If a vehicle has an RFID toll pass tag, lanes with RFID hardware will be visually identifiable for drivers to pass through so that their account information is detected. These images and RFID reads are then sent to a specified system or network via the Zigbee wireless system. The system can then analyze the photos, decode the plate numbers, and that information can then be used to associate RFID tag reads with license plates to match up account data. If no RFID tag read is received, the license plate data can be sent to a collections database for billing as well.(1)

All these systems can work standalone or be combined together to accurately collect data while attempting to keep traffic flowing as smoothly as possible.

Real World RFID Toll Pass Examples

  • EZ-Pass
  • RiverPass
  • E-Pass
  • I-Link
  • SunPass
  • NC Quick Pass
  • National Pass
  • Nexpress Toll
  • MnPass
  • FasTrak
  • Freedom Pass
  • GeuxPass
  • Good to Go
  • Palmetto Pass
  • Pike Pass
  • K-Tag
  • TxTag

Why Is RFID Used for Tolling?

RFID technology is used to read account data associated with specific toll passes enabling drivers to pay weekly, monthly, or annually for toll road usage instead of paying per use. RFID technology is ideal for Tolling for a few reasons:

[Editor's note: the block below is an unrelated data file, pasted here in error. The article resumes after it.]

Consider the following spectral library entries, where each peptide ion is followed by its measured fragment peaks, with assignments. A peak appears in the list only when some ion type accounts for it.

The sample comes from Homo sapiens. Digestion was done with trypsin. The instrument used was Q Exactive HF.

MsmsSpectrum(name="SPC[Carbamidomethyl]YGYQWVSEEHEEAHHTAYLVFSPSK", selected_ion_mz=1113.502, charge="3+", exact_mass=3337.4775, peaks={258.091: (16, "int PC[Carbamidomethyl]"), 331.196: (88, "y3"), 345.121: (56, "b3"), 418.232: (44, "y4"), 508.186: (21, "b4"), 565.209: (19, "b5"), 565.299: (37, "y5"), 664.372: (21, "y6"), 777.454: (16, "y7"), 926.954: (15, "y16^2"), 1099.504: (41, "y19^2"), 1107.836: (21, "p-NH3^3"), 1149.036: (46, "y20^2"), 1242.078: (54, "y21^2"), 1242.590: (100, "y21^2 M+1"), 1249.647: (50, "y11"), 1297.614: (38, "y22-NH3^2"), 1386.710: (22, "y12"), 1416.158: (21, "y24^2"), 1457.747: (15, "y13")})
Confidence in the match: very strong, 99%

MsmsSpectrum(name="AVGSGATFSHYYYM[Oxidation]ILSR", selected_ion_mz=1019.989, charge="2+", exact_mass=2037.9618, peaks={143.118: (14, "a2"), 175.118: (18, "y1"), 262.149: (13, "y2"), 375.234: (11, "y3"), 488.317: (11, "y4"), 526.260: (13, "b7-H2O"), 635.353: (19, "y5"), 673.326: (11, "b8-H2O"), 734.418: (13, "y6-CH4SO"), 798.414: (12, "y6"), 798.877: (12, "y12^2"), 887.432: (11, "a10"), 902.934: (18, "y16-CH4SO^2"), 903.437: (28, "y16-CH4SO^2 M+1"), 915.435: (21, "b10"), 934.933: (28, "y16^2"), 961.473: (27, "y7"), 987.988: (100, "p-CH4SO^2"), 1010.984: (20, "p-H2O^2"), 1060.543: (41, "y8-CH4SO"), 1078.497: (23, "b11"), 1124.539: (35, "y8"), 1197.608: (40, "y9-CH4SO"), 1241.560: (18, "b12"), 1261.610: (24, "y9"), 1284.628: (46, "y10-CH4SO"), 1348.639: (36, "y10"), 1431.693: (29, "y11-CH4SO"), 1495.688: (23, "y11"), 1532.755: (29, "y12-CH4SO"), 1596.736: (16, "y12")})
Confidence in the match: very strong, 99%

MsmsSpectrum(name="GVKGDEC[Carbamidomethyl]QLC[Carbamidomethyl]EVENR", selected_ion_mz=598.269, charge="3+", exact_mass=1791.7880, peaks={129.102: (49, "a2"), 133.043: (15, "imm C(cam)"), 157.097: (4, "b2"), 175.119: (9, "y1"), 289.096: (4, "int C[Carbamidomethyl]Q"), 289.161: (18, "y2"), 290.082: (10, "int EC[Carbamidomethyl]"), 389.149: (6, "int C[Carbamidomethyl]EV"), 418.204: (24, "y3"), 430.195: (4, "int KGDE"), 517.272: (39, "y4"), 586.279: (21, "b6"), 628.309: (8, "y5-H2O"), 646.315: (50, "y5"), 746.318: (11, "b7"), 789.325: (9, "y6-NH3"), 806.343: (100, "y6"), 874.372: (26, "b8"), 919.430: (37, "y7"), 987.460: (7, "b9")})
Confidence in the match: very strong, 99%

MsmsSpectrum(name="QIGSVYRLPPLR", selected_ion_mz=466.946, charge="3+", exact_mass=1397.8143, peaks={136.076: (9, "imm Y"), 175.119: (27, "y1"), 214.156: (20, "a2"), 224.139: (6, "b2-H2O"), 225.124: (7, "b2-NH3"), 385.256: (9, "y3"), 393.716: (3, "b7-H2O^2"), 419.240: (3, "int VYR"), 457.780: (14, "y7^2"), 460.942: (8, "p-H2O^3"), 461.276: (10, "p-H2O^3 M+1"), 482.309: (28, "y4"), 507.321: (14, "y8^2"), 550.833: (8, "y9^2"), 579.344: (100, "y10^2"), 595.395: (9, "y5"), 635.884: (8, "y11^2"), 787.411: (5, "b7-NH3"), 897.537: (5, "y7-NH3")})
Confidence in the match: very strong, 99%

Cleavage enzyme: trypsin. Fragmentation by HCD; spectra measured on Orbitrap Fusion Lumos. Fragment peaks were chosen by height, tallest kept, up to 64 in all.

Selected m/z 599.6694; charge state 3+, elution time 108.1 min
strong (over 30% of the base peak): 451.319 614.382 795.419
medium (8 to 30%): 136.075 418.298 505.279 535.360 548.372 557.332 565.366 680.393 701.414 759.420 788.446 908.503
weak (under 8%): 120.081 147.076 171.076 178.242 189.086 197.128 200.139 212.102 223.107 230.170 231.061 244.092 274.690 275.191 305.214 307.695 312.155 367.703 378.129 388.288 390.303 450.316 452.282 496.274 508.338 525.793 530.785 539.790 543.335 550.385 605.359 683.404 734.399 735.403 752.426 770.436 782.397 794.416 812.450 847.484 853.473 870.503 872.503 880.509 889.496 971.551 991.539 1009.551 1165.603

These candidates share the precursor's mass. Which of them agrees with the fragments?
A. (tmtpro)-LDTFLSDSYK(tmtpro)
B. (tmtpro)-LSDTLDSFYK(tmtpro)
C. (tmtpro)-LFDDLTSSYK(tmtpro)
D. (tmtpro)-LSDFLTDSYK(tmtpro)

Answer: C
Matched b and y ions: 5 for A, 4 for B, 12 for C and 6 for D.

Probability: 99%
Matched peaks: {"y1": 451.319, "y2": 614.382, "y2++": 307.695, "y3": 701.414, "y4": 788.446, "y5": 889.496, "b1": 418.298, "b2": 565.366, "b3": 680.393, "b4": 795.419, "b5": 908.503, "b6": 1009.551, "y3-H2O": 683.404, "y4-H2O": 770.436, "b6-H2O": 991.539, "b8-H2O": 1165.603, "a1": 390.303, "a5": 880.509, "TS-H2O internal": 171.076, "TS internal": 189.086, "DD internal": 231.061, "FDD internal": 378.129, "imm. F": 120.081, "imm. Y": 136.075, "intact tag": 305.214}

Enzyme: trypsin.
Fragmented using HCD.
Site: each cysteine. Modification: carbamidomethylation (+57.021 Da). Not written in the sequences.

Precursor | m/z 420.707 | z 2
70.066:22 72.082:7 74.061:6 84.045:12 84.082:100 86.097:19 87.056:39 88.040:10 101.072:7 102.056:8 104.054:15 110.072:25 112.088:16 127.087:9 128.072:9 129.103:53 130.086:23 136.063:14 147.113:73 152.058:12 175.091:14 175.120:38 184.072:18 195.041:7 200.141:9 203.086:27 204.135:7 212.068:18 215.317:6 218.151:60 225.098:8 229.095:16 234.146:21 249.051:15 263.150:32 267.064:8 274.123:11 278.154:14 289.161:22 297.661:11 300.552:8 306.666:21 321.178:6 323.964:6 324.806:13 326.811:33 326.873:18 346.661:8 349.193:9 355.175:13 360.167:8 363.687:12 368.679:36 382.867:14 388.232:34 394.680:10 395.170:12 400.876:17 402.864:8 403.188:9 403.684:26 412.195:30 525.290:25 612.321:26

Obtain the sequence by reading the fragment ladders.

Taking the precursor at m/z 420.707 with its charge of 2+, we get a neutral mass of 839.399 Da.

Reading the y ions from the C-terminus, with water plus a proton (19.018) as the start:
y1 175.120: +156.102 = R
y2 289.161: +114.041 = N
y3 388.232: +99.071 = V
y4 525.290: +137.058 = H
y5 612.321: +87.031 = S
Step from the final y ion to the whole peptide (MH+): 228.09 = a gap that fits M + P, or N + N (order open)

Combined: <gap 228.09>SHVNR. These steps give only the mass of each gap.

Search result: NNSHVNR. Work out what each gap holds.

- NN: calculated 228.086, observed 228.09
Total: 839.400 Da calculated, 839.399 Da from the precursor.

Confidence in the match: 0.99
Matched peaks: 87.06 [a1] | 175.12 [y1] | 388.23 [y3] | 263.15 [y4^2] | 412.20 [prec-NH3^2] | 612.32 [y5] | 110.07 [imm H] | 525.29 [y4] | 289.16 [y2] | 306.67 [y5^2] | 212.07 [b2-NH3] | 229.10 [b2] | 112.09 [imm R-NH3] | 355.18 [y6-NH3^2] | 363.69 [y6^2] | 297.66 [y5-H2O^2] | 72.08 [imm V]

• Easily meets required read range of 10-15 feet
  • Vehicle movement is not a problem
  • Fast read rates, with the ability to read up to 750 tags per second
  • Low tag cost
  • Ideal for record and data association
  • Secure encryption and communication

Which Type of RFID is Used in Tolling Applications?

RFID tolling applications typically use either UHF Passive or Active RFID because of the required read range.

What Equipment Makes Up An RFID Tolling System?

An RFID Tolling System is made up of RFID tags on vehicles and overhead mounted RFID equipment at toll lanes. The toll passes contain RFID tags or inlays that can be passive, active, or battery-assisted passive. The RFID equipment usually consists of at least one reader and two antennas connected by antenna cables and powered by AC power or Power over Ethernet. The reader is connected to a host computer via Ethernet, Serial, or Wi-Fi and the read data is usually sent to database to be analyzed and stored.

Where Are RFID Tolling Tags Placed?

RFID tags for tolling applications are usually adhered to a vehicle’s windshield, either at the top or bottom, and are not removed unless the tag is no longer usable. RFID tags for tolling are typically attached to a windshield via adhesive on the front of back of the tag for and cannot be moved after placement without destroying the tag.

Are RFID Tags for Tolling Secure?